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What experiments should be done to test a theory depends on both the theory and its rivals. At some point, somebody may come up with a better theory. The crucial experiments will then depend on where quantum theory and its rival differ. If you're asking about quantum physics versus classical physics, there are many experiments where they would make ...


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If a lump is supposed to react to the state of a hole, then the lump must know about the state of the hole. If the lump has no ability to see its surroundings, then the only way for the lump to make sure that it could go through a hole is to actually go through the hole. assumption that electron has no sight + observation that electron seems to know about ...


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The reason why they put equations in is because physics is best described in terms of equations. They tried to remove randomness with equation, ultimately believing that QM is not that random, that it is behaving according to certain parameters. They tried to set the boundaries in the randomness/unpredictability, but the equations still couldn't remove the ...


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Since the two slit experiment is a bit complicated for what I'm about to discuss, allow me to consider a simplified toy model. Consider an $N$ component state vector $| \alpha \rangle $, about to be acted on by some operation, and subsequently measured. This evolution can be represented by: $$| \beta \rangle = U |\alpha\rangle$$ The important bit here is ...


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Assuming our only aim is to solve double slit experiment (or other problems that can be mapped into that). Actually the double slit experiment for electrons is a derivative/prediction from the quantum mechanical theory as it started with the Schrodinger equation ,its wavefunction solutions and the interpretation of differential operators with energy ...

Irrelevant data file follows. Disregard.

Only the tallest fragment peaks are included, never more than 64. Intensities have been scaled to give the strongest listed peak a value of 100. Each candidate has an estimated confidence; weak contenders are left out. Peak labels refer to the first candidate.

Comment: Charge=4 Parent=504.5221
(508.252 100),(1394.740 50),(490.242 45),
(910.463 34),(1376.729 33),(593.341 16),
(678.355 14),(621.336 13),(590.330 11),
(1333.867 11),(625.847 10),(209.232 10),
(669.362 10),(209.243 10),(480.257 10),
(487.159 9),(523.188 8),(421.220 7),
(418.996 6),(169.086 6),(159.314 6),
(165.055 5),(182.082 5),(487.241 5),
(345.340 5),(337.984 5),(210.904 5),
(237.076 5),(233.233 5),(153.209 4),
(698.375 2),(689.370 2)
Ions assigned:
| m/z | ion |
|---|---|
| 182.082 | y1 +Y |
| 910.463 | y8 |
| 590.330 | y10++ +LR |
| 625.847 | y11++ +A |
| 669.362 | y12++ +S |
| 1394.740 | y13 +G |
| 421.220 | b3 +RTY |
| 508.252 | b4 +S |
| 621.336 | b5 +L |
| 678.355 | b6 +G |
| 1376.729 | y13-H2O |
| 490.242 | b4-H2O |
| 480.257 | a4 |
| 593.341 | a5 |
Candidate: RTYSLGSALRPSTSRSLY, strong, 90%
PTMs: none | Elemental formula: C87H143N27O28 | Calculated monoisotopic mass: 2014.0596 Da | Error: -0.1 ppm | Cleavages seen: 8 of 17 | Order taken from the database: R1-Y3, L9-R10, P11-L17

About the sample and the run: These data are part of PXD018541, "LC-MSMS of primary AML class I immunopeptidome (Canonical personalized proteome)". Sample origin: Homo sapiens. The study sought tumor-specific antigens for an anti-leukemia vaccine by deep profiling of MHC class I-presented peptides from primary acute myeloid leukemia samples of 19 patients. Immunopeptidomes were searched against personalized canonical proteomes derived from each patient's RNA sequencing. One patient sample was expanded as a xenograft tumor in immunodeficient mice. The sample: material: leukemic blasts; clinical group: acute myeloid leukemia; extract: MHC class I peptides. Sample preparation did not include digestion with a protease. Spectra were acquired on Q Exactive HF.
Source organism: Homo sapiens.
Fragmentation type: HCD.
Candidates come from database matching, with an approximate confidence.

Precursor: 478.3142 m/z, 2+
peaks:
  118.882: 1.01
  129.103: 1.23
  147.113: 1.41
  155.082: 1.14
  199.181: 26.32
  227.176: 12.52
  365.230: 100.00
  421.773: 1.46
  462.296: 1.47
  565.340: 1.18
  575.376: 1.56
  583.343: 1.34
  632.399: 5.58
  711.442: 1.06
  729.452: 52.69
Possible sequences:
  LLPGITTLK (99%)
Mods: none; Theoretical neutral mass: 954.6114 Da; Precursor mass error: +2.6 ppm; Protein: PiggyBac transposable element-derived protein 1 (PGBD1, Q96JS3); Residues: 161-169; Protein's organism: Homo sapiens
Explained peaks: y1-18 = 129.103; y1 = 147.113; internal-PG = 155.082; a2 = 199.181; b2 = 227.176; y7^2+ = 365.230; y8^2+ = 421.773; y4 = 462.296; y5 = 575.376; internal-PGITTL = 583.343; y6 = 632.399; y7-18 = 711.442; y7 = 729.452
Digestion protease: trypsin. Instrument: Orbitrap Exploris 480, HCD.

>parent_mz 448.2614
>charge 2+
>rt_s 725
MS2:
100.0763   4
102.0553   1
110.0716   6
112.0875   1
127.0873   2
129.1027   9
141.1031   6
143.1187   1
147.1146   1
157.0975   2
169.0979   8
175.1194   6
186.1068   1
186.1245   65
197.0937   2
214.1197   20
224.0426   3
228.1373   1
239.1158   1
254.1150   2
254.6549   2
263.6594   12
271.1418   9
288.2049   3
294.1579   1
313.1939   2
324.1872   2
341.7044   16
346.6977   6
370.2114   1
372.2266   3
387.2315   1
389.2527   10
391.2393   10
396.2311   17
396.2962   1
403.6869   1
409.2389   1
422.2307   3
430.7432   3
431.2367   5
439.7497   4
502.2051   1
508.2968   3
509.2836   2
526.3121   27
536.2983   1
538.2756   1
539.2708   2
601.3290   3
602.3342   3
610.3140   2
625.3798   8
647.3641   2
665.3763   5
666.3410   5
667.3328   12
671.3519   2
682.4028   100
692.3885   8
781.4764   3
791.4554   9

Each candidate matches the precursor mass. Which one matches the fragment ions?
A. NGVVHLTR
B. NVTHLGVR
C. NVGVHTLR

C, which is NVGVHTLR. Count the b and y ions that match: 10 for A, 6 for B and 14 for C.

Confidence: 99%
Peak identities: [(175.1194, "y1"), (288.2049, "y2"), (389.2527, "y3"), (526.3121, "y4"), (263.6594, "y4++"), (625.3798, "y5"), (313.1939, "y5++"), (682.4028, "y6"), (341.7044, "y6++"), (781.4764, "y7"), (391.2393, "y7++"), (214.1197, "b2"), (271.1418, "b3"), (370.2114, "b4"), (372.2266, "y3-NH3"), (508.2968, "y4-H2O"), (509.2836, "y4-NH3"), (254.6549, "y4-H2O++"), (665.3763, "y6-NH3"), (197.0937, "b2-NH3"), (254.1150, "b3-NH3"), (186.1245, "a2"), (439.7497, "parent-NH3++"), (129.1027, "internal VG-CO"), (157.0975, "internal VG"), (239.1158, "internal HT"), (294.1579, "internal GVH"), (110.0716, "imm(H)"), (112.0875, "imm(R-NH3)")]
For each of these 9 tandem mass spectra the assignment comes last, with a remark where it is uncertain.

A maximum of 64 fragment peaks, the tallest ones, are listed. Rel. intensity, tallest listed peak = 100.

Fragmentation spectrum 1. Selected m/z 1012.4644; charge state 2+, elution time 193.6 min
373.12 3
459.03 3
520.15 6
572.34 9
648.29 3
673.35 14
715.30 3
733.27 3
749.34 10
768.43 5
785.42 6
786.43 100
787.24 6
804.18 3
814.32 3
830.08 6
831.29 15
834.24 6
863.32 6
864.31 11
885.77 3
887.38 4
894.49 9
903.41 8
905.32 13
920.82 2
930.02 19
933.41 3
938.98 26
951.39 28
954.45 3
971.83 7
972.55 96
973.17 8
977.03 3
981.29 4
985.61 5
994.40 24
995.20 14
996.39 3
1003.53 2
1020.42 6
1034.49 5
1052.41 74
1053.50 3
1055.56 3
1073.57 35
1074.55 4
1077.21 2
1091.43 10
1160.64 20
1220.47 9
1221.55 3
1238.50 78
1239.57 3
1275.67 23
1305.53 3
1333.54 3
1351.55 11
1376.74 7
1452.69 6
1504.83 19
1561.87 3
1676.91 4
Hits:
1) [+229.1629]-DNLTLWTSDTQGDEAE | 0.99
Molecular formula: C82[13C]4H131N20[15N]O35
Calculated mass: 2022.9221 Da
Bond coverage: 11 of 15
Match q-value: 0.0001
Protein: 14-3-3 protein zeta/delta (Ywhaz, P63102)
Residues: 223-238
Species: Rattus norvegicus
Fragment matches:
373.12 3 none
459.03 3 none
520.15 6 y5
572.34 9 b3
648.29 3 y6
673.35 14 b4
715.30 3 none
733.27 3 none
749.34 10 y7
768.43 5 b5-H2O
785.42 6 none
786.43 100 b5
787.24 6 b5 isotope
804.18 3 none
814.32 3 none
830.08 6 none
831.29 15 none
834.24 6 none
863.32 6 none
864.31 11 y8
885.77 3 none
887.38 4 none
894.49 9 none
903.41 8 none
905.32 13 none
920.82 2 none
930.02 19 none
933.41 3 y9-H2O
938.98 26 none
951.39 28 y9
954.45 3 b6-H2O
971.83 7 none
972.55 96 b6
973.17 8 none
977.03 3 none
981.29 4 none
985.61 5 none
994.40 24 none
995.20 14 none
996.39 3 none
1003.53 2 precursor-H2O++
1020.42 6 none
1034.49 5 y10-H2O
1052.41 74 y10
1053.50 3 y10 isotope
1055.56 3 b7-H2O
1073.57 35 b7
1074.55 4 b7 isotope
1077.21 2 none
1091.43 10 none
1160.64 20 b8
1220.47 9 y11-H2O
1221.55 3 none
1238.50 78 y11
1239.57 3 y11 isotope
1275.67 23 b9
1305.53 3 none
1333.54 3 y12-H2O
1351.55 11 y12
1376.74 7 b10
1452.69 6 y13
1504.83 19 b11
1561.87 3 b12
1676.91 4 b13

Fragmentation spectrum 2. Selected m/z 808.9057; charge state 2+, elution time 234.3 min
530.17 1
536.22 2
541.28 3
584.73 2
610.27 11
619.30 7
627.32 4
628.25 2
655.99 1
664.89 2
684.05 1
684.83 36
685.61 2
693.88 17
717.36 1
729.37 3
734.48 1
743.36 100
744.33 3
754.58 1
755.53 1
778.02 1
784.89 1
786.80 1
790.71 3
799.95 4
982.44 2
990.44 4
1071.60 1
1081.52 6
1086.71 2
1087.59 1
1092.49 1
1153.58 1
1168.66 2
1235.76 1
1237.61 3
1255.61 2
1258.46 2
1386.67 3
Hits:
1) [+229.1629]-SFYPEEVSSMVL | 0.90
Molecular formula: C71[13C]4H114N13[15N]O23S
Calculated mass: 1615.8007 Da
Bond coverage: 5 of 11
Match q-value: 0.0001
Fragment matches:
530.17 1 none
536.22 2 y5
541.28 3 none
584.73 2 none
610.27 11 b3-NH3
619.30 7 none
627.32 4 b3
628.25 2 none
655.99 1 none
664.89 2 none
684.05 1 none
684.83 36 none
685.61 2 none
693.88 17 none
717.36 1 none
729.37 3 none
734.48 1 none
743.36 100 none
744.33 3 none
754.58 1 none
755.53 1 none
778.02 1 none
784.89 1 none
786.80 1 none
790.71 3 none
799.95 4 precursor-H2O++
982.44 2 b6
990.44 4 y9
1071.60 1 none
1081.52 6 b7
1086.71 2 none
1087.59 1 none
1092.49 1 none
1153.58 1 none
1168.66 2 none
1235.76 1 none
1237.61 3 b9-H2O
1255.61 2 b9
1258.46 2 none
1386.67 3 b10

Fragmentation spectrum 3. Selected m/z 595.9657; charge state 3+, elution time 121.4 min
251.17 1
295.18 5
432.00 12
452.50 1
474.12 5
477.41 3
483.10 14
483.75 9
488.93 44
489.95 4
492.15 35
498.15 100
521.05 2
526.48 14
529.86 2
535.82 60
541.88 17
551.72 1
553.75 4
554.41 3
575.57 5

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You say that we are only interested in the probability distribution on the screen, $\rho(x,t) = \lvert \psi(x,t) \rvert^2$, which is essentially correct. So, why do we have $\psi(x,t) = \lvert\psi(x,t)\rvert\mathrm{e}^{\frac{\mathrm{i}}{\hbar}S(x,t)}$? Well, looking at the time evolution equation for the probability density, the continuity equation of ...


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The non-negative real probability distribution can't interfere like a complex wave function can. To produce interference phenomena it is necessary for quantum mechanics to deal with probability amplitudes, not just probabilities.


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First at all light is electromagnetic radiation. To produce EM radiation you need excited electrons (or protons or some of this stuff), they emit photons. The light you see is thermal radiation from sun, laser, LED, light bulb. Then ever one detect light in detail he will end with the detection of photons. The first who claimed that light consists of quanta ...